Snorkelling and Diving
The Myeik Archipelago is rich in coral reefs, seaweeds and seagrass beds. A number of beaches around the marine park offer snorkelling opportunities – in addition to hard coral, you may spot sea turtles and even sharks.
Located in Myanmar, Lampi is accessible from both Myanmar or Thailand (Myanmar visa required). Licensed liveaboard cruises are currently the only way to visit this protected area. The park is open year-round, except between June and September.
Con Son, Vietnam
Con Son is the largest of 16 islands in the Con Dao archipelago, located 240km south of Ho Chi Minh City. Its charming streets are lined with French-era villas, tempered by the presence of several prisons, cemeteries and reminders of the islands’ historic role as a penal colony.
Con Dao National Park
Con Dao National Park covers both rainforest and a protected marine area. There are a number of different hiking trails to access throughout the mountainous park; the thick forest is home to endemic wildlife like the Con Dao black giant squirrel. You can also climb the highest mountain (577m) for panoramic views of the entire island.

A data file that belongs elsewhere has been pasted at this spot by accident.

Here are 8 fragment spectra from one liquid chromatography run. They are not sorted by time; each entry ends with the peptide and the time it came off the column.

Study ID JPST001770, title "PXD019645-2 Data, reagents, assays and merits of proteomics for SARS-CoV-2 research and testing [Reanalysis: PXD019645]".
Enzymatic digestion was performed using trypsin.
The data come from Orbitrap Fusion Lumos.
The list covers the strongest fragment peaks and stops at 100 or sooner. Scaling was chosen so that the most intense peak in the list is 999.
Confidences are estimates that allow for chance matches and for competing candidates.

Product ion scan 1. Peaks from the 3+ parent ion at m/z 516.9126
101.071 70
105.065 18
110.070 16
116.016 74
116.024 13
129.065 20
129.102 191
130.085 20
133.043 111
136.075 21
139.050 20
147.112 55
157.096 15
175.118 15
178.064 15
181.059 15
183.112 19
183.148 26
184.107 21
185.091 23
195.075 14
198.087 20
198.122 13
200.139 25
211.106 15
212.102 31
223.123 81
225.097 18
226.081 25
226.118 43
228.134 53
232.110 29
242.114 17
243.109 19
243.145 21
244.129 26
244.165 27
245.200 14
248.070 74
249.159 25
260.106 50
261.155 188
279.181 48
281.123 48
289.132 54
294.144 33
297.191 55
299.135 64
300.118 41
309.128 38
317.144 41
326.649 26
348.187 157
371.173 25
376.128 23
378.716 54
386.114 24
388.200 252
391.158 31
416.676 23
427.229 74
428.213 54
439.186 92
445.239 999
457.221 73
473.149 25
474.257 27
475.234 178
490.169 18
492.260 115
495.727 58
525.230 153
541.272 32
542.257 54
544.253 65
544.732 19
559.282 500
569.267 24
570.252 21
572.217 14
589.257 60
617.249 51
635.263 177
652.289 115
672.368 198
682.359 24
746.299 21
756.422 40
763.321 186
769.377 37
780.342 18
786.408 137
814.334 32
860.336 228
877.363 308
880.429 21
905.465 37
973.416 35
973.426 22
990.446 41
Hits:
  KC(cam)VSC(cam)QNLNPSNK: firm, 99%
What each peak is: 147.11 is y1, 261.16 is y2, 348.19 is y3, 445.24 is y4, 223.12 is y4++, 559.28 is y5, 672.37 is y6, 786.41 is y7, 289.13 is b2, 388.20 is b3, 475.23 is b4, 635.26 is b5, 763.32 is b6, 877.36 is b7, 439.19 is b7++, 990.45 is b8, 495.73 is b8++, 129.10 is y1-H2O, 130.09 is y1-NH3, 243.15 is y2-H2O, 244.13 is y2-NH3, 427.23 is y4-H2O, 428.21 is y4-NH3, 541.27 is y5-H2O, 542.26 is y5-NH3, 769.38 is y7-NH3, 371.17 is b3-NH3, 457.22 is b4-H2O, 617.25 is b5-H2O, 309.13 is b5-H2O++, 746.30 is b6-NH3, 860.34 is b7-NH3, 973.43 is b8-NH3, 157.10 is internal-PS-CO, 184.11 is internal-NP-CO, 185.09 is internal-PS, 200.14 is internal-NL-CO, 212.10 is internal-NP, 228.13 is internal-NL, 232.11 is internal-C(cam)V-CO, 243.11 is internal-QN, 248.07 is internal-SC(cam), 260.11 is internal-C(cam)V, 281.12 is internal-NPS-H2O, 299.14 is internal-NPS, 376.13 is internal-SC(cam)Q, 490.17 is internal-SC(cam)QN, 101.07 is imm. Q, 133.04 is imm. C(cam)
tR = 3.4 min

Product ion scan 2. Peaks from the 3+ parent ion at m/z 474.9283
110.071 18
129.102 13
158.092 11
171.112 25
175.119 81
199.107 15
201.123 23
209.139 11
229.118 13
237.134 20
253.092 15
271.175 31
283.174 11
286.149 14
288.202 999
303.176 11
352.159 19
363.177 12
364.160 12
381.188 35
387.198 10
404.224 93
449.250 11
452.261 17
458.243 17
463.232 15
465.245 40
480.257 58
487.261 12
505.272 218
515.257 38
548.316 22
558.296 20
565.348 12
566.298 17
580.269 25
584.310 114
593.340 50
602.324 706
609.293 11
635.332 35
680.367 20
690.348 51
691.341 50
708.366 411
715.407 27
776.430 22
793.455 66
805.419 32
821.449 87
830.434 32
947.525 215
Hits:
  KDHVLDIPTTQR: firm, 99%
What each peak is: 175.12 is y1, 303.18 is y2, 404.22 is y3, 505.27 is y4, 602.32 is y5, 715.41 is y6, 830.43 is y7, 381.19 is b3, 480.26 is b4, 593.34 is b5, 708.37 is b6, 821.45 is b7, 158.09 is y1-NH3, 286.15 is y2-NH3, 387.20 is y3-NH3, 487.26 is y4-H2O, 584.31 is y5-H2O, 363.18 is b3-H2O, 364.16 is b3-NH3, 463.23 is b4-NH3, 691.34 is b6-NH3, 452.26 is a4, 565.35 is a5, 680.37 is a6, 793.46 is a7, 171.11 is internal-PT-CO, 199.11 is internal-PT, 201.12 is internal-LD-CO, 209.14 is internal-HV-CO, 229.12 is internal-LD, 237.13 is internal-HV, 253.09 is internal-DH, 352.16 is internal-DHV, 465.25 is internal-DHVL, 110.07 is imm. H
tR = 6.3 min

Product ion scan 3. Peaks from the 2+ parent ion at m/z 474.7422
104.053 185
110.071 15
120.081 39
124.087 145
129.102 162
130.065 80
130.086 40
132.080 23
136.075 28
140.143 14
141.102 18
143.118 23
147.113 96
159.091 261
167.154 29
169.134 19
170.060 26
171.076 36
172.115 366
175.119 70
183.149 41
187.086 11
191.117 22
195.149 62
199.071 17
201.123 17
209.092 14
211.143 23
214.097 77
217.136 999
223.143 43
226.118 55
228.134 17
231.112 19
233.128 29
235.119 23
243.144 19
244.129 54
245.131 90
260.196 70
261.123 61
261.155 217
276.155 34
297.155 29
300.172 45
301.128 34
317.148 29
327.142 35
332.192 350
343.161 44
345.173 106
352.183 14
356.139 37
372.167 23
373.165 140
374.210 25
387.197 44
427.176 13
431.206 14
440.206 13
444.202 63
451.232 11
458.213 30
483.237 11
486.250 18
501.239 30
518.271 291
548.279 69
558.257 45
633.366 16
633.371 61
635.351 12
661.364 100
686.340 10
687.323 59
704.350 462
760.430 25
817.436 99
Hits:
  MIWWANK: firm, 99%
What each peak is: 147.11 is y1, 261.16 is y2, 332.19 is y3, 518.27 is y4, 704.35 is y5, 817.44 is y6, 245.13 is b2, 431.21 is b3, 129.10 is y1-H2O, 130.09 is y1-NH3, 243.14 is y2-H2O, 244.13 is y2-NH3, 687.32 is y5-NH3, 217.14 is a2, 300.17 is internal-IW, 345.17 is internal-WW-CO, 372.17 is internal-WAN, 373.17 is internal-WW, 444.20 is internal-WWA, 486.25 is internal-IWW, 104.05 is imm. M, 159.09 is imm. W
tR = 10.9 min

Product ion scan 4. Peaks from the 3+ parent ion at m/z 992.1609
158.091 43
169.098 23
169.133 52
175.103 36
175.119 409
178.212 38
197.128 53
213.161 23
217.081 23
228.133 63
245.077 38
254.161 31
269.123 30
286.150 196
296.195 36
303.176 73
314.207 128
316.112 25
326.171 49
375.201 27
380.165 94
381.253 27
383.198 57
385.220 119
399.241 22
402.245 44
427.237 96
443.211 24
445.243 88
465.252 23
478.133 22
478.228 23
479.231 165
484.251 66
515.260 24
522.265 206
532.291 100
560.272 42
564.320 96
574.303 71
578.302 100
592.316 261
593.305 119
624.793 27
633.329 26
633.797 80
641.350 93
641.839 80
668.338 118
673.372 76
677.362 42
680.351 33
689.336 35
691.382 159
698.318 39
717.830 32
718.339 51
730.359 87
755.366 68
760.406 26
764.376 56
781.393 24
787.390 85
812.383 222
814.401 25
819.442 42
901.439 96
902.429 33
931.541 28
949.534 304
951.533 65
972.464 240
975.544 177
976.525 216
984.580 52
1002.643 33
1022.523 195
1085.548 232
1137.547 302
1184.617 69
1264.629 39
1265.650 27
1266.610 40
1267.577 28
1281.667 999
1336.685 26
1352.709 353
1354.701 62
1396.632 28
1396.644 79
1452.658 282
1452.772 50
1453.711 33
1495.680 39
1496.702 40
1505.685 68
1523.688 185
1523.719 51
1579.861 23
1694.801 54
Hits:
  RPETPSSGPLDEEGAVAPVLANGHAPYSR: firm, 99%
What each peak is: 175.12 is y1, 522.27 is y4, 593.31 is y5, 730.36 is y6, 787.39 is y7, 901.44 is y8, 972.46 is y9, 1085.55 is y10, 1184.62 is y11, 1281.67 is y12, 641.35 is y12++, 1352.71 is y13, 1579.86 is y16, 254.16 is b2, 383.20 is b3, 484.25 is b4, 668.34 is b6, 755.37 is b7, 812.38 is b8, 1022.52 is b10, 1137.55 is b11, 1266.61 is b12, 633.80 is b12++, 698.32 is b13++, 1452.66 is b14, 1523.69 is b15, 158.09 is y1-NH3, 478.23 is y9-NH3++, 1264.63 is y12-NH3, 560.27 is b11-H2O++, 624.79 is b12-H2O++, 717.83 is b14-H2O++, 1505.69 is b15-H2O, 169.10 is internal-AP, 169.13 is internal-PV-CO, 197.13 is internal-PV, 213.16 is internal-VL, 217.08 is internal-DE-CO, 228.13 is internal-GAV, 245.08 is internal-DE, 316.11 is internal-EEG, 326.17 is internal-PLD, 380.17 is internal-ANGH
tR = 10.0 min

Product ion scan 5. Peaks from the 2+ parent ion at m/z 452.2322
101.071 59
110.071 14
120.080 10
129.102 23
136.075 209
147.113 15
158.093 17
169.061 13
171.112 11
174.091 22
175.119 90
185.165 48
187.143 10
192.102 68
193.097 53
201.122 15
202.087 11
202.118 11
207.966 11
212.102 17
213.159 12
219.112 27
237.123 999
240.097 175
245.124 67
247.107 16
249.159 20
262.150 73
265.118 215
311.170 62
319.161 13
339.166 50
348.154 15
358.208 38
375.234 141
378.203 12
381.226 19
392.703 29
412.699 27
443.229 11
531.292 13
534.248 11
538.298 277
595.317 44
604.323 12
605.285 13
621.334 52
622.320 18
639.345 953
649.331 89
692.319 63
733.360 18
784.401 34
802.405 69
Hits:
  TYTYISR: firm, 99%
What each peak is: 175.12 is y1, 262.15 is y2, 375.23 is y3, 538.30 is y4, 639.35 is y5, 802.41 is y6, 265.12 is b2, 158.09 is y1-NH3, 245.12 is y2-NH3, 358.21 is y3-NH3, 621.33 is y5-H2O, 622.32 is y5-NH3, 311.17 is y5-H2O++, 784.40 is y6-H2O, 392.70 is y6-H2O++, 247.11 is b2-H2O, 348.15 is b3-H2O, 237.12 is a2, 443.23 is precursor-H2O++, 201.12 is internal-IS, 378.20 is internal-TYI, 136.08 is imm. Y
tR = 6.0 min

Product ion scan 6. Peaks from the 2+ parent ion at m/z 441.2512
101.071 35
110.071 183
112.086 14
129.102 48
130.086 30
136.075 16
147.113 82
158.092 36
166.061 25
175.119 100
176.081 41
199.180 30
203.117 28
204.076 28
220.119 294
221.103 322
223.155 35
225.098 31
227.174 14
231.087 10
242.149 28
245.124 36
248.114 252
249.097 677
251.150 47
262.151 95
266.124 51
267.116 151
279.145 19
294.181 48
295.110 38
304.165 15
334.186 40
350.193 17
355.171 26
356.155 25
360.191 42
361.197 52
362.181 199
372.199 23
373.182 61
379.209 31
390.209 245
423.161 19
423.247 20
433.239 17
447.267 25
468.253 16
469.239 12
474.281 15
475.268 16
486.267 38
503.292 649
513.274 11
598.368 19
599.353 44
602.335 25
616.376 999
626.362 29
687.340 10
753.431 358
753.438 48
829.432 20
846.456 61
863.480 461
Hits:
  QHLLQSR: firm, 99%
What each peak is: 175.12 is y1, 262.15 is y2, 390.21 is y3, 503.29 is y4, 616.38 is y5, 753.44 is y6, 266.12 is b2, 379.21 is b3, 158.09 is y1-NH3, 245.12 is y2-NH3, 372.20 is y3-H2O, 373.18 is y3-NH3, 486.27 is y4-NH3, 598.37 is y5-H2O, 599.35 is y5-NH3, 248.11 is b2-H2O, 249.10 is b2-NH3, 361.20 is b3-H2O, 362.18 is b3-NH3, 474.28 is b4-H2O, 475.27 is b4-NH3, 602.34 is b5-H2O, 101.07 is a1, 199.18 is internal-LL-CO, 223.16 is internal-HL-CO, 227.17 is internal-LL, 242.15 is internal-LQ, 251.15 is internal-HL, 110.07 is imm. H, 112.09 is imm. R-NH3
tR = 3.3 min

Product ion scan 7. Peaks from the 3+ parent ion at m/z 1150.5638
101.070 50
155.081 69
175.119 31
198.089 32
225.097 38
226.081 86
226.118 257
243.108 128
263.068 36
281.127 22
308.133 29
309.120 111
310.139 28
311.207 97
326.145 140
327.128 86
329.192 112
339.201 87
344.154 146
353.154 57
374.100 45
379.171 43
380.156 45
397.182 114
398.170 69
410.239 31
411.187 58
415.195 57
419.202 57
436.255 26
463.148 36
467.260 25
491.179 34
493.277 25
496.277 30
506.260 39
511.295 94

Con Dao offers excellent diving and snorkelling opportunities; the ocean is home to dugongs and sea turtles that lay their eggs on the beach (March-August). Divers can also see giant coral heads, as well as other marine life like rays, barracuda, cuttlefish and other tropical reef fish.
Visit the Prisons
Formally known as “Devil’s Island”, Con Dao used to be a political prison where tens of thousands of political prisoners were held between 1862 and 1875. A number of prisons are open to the public; built in 1940 by the French, political prisoners were held in infamous cells known as the ‘tiger cages’.